Don’t use the same template everywhere. You will write a new message for every VC and pitch your business in a way that relates and appeals to them.
When you approach VCs via cold emails, tell them about you, your business, your growth so far, and a short introduction to your team.
The goal of your cold call or cold email is to prove to them that you are a genuine prospect.
Don’t negotiate just yet.
Let them know that you wrote that email only for that particular VC.
5 Places to Find and Reach Venture Capitalists
We have discussed how to find venture capitalists so far; let’s see where to get venture capital.
VC Blogs and Websites
Many VCs keep a blog or website where they share an opinion and connect with prospects.
Connect with them by making a good first impression with an intelligent comment. See who they frequently interact with and the topics they are interested in. Prepare yourself for meeting them on common ground.
You can also use your business blog to write about the topics they are interested in. You can create a connection and possibly, a chance to meet them.
For starters, check these VC blogs.
- Tomasz Tunguz
- Venture Capitalist at Redpoint
- Fred Wilson
- Travis Jamison
- Benedict Evans
- Hunter Walk
- Mark Suster
- Paul Graham
Twitter Handles for VCs
Twitter is another great place to (virtually) meet VCs. Find your shortlisted VCs on Twitter. Follow them. See who they interact with and what they mostly talk about.
Enrich your knowledge about the topic and interact with them. Once you get into their circle and you have value to offer, sooner or later, you’ll be noticed.
Start by following these VC investors.
- @jason–Jason Calacanis
- @richminer–Rich Miner
- @bfeld–Brad Feld
- @shervin–Shervin Pishevar
- @pcflanagan–Paul Flanagan
- @davidbeisel–David Beisel
- @bostonvc–David Skok
- @eileentso–Eileen Burbidge (Eileen Tso, Eileen Broch)
- @davidcowan–David Cowan
- @ajay_bcv–Ajay Agarwal
- @balajis–Balaji Srinivasan
- @vkhosla–Vinod Khosla
- @christine–Christine Herron
- @davidlee–David Lee
- @ryanjsweeney – Ryan Sweeney
Find VCs on LinkedIn
Many VCs have LinkedIn profiles. VC firms also have LinkedIn pages. Grow your LinkedIn profile and make more common connections. Again, the secret is getting into the tribe.
Once you find target VCs, message them on LinkedIn. You may receive a response.
You can find eligible VCs at industry events. Search for a directory of events and see relevant industry events in your city. Start with these event directories for finding a VC.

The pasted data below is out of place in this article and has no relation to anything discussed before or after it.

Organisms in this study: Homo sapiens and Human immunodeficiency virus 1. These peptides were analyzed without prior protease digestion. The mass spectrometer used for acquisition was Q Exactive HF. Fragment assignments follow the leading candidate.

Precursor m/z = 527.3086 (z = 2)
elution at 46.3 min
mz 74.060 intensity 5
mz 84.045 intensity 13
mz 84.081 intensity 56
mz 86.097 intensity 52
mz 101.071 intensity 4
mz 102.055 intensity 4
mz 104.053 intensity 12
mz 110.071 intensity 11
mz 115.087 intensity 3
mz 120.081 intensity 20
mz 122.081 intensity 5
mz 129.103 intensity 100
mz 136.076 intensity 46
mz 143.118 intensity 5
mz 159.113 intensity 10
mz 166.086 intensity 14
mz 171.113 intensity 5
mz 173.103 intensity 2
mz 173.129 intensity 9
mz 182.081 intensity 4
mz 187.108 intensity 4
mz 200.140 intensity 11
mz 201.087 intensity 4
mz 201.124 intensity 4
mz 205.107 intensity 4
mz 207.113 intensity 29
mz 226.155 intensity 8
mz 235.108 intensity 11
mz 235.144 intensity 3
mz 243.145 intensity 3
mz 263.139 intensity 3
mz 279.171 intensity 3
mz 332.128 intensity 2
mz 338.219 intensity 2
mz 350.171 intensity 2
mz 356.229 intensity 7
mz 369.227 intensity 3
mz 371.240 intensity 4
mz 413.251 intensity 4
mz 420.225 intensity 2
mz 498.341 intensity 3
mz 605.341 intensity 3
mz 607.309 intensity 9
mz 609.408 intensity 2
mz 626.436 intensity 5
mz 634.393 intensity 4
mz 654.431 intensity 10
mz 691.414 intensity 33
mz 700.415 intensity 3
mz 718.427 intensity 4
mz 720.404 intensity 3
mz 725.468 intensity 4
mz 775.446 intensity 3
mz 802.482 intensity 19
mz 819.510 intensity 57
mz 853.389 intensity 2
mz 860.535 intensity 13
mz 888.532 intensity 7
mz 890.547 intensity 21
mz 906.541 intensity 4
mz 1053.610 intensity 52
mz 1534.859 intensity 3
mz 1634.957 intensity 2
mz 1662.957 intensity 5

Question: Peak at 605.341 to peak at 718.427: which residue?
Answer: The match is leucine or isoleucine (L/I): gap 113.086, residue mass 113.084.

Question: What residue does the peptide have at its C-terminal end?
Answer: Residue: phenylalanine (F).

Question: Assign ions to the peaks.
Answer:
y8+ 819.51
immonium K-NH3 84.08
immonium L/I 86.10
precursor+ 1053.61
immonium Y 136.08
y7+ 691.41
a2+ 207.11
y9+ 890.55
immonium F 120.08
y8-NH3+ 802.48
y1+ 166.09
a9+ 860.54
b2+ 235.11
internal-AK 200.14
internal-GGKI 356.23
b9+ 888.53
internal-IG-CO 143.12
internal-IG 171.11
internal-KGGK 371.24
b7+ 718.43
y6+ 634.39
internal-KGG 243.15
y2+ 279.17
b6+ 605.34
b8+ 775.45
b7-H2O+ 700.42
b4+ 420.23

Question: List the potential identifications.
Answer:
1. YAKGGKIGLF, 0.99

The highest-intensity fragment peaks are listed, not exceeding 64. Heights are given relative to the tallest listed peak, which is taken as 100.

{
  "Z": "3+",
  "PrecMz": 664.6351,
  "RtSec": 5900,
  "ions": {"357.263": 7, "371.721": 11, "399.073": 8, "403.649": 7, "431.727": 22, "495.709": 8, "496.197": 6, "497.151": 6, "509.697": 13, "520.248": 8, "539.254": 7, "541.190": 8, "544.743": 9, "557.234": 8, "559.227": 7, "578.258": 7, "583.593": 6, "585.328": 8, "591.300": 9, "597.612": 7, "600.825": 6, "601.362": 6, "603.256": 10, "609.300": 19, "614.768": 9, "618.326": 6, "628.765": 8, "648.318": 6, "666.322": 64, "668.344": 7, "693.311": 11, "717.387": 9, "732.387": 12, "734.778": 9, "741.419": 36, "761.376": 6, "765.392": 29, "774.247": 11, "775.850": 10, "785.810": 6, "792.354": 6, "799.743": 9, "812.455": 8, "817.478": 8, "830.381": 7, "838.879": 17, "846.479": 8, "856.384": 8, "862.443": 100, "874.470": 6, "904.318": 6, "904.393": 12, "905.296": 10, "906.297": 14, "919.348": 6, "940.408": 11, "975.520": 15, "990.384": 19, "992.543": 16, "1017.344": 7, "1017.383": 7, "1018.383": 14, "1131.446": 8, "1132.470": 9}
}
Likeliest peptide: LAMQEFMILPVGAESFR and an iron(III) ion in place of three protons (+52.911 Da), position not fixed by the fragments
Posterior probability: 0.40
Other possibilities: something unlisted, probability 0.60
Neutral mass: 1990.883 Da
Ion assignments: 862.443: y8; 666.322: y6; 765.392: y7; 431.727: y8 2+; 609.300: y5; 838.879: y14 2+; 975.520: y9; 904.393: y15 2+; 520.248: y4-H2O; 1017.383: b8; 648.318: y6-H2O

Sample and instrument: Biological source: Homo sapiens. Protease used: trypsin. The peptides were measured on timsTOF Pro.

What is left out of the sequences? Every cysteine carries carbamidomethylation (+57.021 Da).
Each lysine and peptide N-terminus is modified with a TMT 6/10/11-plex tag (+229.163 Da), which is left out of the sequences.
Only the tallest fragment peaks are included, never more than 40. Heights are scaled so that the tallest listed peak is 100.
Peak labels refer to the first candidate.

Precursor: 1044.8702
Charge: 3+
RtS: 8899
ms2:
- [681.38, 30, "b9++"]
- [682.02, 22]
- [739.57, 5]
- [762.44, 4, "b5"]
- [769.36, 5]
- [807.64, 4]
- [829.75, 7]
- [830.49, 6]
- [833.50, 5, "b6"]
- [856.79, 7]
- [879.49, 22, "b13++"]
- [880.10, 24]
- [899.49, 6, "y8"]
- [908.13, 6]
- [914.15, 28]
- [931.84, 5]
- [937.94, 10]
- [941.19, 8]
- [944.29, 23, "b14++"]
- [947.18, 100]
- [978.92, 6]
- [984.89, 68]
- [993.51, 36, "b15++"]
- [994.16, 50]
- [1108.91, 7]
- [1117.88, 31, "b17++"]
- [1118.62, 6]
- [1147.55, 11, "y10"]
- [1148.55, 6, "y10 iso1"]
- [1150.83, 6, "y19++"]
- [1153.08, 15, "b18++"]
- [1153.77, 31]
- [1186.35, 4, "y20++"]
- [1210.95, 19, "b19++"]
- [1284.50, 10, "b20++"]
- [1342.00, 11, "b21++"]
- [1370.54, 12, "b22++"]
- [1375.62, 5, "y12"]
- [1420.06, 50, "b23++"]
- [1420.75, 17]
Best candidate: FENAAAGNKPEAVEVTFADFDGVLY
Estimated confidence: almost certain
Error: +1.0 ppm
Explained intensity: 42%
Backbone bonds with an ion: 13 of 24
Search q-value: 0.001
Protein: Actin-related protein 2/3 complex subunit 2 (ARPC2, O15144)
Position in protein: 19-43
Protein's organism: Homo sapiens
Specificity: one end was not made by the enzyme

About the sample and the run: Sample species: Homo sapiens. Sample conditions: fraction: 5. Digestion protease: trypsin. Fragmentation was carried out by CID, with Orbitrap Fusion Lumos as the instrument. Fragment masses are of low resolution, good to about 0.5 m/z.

Make use of classic cold emails to reach VCs.
You’ll find VC emails on their blogs or websites. You can also contact the VC firm and ask for their email.
Keep your cold email short and to the point. Make it a teaser email with only the necessary information. If they are interested in knowing more about your business, they’ll contact you for further information.
Why you should focus on finding a good fit than money?
Before you decipher how to get venture capital funding, think hard if you actually need VC money.
Not every firm is a good candidate for VC money.
The right VC for your startup will be the one with experience and expertise in the market and who invests an amount similar to what you need for your startup.
Don’t go for the big names. Look for firms or investors whose goals and expertise align with yours.
Investors want to make money with you. They share the risk and want a reward for the investment. Make a plan to convince them that the problem you are solving is ‘worth solving’.
- VC Blogs and Websites
- Twitter Handles of VCs
- Find VCs on LinkedIn
- Industry Events
- Cold Emails
A venture capitalist is a private investor who invests in startups with good growth potential in exchange for a share in the company.
As high risk promises high rewards, venture capitalists work to make good money in a short time.
Yes, having a strong pitch and well-developed business plan is crucial when approaching venture capitalists. They want to see a compelling business opportunity, market potential, a clear growth strategy, and a strong management team.
Yes, many venture capital firms specialize in specific industries or sectors, such as technology, healthcare, clean energy, or consumer products. Research and target firms that have experience and a vested interest in your industry to increase your chances of finding a suitable investor.
When negotiating with venture capitalists, consider factors such as the amount of equity they will require in exchange for funding, their expected return on investment, any additional support or resources they can provide, and the alignment of their long-term vision with your business goals. Consulting with legal and financial professionals is recommended during the negotiation process.